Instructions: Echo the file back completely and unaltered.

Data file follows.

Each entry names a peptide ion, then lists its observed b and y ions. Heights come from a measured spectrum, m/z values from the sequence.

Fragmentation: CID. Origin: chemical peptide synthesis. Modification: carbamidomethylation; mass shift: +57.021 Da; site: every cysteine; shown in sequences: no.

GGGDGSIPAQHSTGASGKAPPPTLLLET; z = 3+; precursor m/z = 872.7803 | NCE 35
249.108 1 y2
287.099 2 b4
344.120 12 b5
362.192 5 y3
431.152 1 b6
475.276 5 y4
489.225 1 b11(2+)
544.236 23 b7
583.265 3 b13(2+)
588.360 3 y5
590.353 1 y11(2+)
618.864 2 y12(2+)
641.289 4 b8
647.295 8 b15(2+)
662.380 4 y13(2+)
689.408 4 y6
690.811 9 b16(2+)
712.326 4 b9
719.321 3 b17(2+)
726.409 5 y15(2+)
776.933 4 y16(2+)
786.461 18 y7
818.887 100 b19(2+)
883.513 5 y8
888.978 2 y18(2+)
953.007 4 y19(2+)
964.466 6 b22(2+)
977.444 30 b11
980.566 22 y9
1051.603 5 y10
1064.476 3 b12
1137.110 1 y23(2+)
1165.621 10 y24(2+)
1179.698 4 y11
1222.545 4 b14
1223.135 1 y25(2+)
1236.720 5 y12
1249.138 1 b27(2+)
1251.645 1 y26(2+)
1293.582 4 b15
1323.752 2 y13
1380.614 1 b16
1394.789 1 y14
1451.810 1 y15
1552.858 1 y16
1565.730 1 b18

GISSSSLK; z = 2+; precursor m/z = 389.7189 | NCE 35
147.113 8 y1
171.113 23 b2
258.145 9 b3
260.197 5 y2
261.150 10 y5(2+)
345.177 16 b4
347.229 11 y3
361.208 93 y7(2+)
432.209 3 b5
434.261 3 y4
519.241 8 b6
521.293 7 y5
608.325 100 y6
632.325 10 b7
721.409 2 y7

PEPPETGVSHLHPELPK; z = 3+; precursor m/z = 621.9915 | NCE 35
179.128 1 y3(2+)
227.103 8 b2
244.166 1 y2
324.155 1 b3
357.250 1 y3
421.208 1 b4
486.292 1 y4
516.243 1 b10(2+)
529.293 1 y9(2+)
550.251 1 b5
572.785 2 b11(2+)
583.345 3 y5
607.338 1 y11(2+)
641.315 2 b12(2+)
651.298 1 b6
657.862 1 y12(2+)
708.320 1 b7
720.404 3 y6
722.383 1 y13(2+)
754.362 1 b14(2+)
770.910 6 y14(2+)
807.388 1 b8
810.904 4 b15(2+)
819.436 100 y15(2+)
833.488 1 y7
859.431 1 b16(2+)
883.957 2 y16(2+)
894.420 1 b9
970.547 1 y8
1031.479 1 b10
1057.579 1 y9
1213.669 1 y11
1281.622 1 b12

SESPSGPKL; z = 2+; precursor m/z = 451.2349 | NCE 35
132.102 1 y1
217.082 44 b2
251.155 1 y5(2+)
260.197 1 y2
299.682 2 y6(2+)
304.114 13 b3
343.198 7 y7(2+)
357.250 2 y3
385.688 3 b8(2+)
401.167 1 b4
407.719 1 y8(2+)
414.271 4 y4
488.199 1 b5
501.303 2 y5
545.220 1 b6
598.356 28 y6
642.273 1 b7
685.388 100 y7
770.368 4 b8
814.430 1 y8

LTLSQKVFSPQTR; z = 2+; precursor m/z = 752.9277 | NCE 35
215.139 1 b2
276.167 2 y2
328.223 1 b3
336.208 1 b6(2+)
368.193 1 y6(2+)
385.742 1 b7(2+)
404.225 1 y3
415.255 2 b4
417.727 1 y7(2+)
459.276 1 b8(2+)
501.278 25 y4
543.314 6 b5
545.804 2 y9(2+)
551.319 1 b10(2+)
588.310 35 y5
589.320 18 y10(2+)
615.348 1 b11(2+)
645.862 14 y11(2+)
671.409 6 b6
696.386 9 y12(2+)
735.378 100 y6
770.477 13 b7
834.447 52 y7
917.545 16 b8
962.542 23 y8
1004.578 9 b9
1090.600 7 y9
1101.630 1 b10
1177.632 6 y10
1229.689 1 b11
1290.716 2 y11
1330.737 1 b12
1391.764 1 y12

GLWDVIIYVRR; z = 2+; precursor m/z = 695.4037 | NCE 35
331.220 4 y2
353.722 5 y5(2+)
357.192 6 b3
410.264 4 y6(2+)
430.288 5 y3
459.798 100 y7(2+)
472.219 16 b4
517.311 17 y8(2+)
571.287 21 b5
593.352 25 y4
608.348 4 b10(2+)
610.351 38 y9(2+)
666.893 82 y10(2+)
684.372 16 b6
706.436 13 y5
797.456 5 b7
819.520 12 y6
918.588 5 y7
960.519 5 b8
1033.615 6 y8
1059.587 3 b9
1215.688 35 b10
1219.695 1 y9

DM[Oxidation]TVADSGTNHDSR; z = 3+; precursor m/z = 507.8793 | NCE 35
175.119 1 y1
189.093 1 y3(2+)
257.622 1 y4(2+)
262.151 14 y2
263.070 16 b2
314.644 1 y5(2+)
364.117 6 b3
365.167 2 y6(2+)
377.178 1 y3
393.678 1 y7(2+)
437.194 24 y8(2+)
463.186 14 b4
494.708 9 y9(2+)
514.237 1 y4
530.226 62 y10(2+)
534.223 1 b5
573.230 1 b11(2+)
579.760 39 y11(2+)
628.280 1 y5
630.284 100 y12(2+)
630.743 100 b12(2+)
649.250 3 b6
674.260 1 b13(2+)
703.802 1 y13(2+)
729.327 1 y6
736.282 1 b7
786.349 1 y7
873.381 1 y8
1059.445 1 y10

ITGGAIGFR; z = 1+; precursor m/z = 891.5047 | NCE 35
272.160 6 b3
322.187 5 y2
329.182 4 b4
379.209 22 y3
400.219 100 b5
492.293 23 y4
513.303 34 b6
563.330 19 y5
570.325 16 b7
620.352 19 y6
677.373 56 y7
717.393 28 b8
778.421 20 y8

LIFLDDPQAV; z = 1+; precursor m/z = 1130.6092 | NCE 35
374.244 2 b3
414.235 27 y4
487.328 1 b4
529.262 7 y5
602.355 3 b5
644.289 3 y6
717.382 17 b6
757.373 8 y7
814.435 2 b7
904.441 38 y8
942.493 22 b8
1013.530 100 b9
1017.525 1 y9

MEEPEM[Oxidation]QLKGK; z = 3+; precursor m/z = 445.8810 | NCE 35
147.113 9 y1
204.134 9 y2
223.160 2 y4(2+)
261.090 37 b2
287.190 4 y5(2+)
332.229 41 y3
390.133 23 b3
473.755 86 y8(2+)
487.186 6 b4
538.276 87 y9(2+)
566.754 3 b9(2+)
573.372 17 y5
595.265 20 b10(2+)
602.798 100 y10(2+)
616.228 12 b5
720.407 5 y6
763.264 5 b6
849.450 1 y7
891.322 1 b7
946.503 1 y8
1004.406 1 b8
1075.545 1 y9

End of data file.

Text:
Each entry names a peptide ion, then lists its observed b and y ions. Heights come from a measured spectrum, m/z values from the sequence.

Fragmentation: CID. Origin: chemical peptide synthesis. Modification: carbamidomethylation; mass shift: +57.021 Da; site: every cysteine; shown in sequences: no.

GGGDGSIPAQHSTGASGKAPPPTLLLET; z = 3+; precursor m/z = 872.7803 | NCE 35
249.108 1 y2
287.099 2 b4
344.120 12 b5
362.192 5 y3
431.152 1 b6
475.276 5 y4
489.225 1 b11(2+)
544.236 23 b7
583.265 3 b13(2+)
588.360 3 y5
590.353 1 y11(2+)
618.864 2 y12(2+)
641.289 4 b8
647.295 8 b15(2+)
662.380 4 y13(2+)
689.408 4 y6
690.811 9 b16(2+)
712.326 4 b9
719.321 3 b17(2+)
726.409 5 y15(2+)
776.933 4 y16(2+)
786.461 18 y7
818.887 100 b19(2+)
883.513 5 y8
888.978 2 y18(2+)
953.007 4 y19(2+)
964.466 6 b22(2+)
977.444 30 b11
980.566 22 y9
1051.603 5 y10
1064.476 3 b12
1137.110 1 y23(2+)
1165.621 10 y24(2+)
1179.698 4 y11
1222.545 4 b14
1223.135 1 y25(2+)
1236.720 5 y12
1249.138 1 b27(2+)
1251.645 1 y26(2+)
1293.582 4 b15
1323.752 2 y13
1380.614 1 b16
1394.789 1 y14
1451.810 1 y15
1552.858 1 y16
1565.730 1 b18

GISSSSLK; z = 2+; precursor m/z = 389.7189 | NCE 35
147.113 8 y1
171.113 23 b2
258.145 9 b3
260.197 5 y2
261.150 10 y5(2+)
345.177 16 b4
347.229 11 y3
361.208 93 y7(2+)
432.209 3 b5
434.261 3 y4
519.241 8 b6
521.293 7 y5
608.325 100 y6
632.325 10 b7
721.409 2 y7

PEPPETGVSHLHPELPK; z = 3+; precursor m/z = 621.9915 | NCE 35
179.128 1 y3(2+)
227.103 8 b2
244.166 1 y2
324.155 1 b3
357.250 1 y3
421.208 1 b4
486.292 1 y4
516.243 1 b10(2+)
529.293 1 y9(2+)
550.251 1 b5
572.785 2 b11(2+)
583.345 3 y5
607.338 1 y11(2+)
641.315 2 b12(2+)
651.298 1 b6
657.862 1 y12(2+)
708.320 1 b7
720.404 3 y6
722.383 1 y13(2+)
754.362 1 b14(2+)
770.910 6 y14(2+)
807.388 1 b8
810.904 4 b15(2+)
819.436 100 y15(2+)
833.488 1 y7
859.431 1 b16(2+)
883.957 2 y16(2+)
894.420 1 b9
970.547 1 y8
1031.479 1 b10
1057.579 1 y9
1213.669 1 y11
1281.622 1 b12

SESPSGPKL; z = 2+; precursor m/z = 451.2349 | NCE 35
132.102 1 y1
217.082 44 b2
251.155 1 y5(2+)
260.197 1 y2
299.682 2 y6(2+)
304.114 13 b3
343.198 7 y7(2+)
357.250 2 y3
385.688 3 b8(2+)
401.167 1 b4
407.719 1 y8(2+)
414.271 4 y4
488.199 1 b5
501.303 2 y5
545.220 1 b6
598.356 28 y6
642.273 1 b7
685.388 100 y7
770.368 4 b8
814.430 1 y8

LTLSQKVFSPQTR; z = 2+; precursor m/z = 752.9277 | NCE 35
215.139 1 b2
276.167 2 y2
328.223 1 b3
336.208 1 b6(2+)
368.193 1 y6(2+)
385.742 1 b7(2+)
404.225 1 y3
415.255 2 b4
417.727 1 y7(2+)
459.276 1 b8(2+)
501.278 25 y4
543.314 6 b5
545.804 2 y9(2+)
551.319 1 b10(2+)
588.310 35 y5
589.320 18 y10(2+)
615.348 1 b11(2+)
645.862 14 y11(2+)
671.409 6 b6
696.386 9 y12(2+)
735.378 100 y6
770.477 13 b7
834.447 52 y7
917.545 16 b8
962.542 23 y8
1004.578 9 b9
1090.600 7 y9
1101.630 1 b10
1177.632 6 y10
1229.689 1 b11
1290.716 2 y11
1330.737 1 b12
1391.764 1 y12

GLWDVIIYVRR; z = 2+; precursor m/z = 695.4037 | NCE 35
331.220 4 y2
353.722 5 y5(2+)
357.192 6 b3
410.264 4 y6(2+)
430.288 5 y3
459.798 100 y7(2+)
472.219 16 b4
517.311 17 y8(2+)
571.287 21 b5
593.352 25 y4
608.348 4 b10(2+)
610.351 38 y9(2+)
666.893 82 y10(2+)
684.372 16 b6
706.436 13 y5
797.456 5 b7
819.520 12 y6
918.588 5 y7
960.519 5 b8
1033.615 6 y8
1059.587 3 b9
1215.688 35 b10
1219.695 1 y9

DM[Oxidation]TVADSGTNHDSR; z = 3+; precursor m/z = 507.8793 | NCE 35
175.119 1 y1
189.093 1 y3(2+)
257.622 1 y4(2+)
262.151 14 y2
263.070 16 b2
314.644 1 y5(2+)
364.117 6 b3
365.167 2 y6(2+)
377.178 1 y3
393.678 1 y7(2+)
437.194 24 y8(2+)
463.186 14 b4
494.708 9 y9(2+)
514.237 1 y4
530.226 62 y10(2+)
534.223 1 b5
573.230 1 b11(2+)
579.760 39 y11(2+)
628.280 1 y5
630.284 100 y12(2+)
630.743 100 b12(2+)
649.250 3 b6
674.260 1 b13(2+)
703.802 1 y13(2+)
729.327 1 y6
736.282 1 b7
786.349 1 y7
873.381 1 y8
1059.445 1 y10

ITGGAIGFR; z = 1+; precursor m/z = 891.5047 | NCE 35
272.160 6 b3
322.187 5 y2
329.182 4 b4
379.209 22 y3
400.219 100 b5
492.293 23 y4
513.303 34 b6
563.330 19 y5
570.325 16 b7
620.352 19 y6
677.373 56 y7
717.393 28 b8
778.421 20 y8

LIFLDDPQAV; z = 1+; precursor m/z = 1130.6092 | NCE 35
374.244 2 b3
414.235 27 y4
487.328 1 b4
529.262 7 y5
602.355 3 b5
644.289 3 y6
717.382 17 b6
757.373 8 y7
814.435 2 b7
904.441 38 y8
942.493 22 b8
1013.530 100 b9
1017.525 1 y9

MEEPEM[Oxidation]QLKGK; z = 3+; precursor m/z = 445.8810 | NCE 35
147.113 9 y1
204.134 9 y2
223.160 2 y4(2+)
261.090 37 b2
287.190 4 y5(2+)
332.229 41 y3
390.133 23 b3
473.755 86 y8(2+)
487.186 6 b4
538.276 87 y9(2+)
566.754 3 b9(2+)
573.372 17 y5
595.265 20 b10(2+)
602.798 100 y10(2+)
616.228 12 b5
720.407 5 y6
763.264 5 b6
849.450 1 y7
891.322 1 b7
946.503 1 y8
1004.406 1 b8
1075.545 1 y9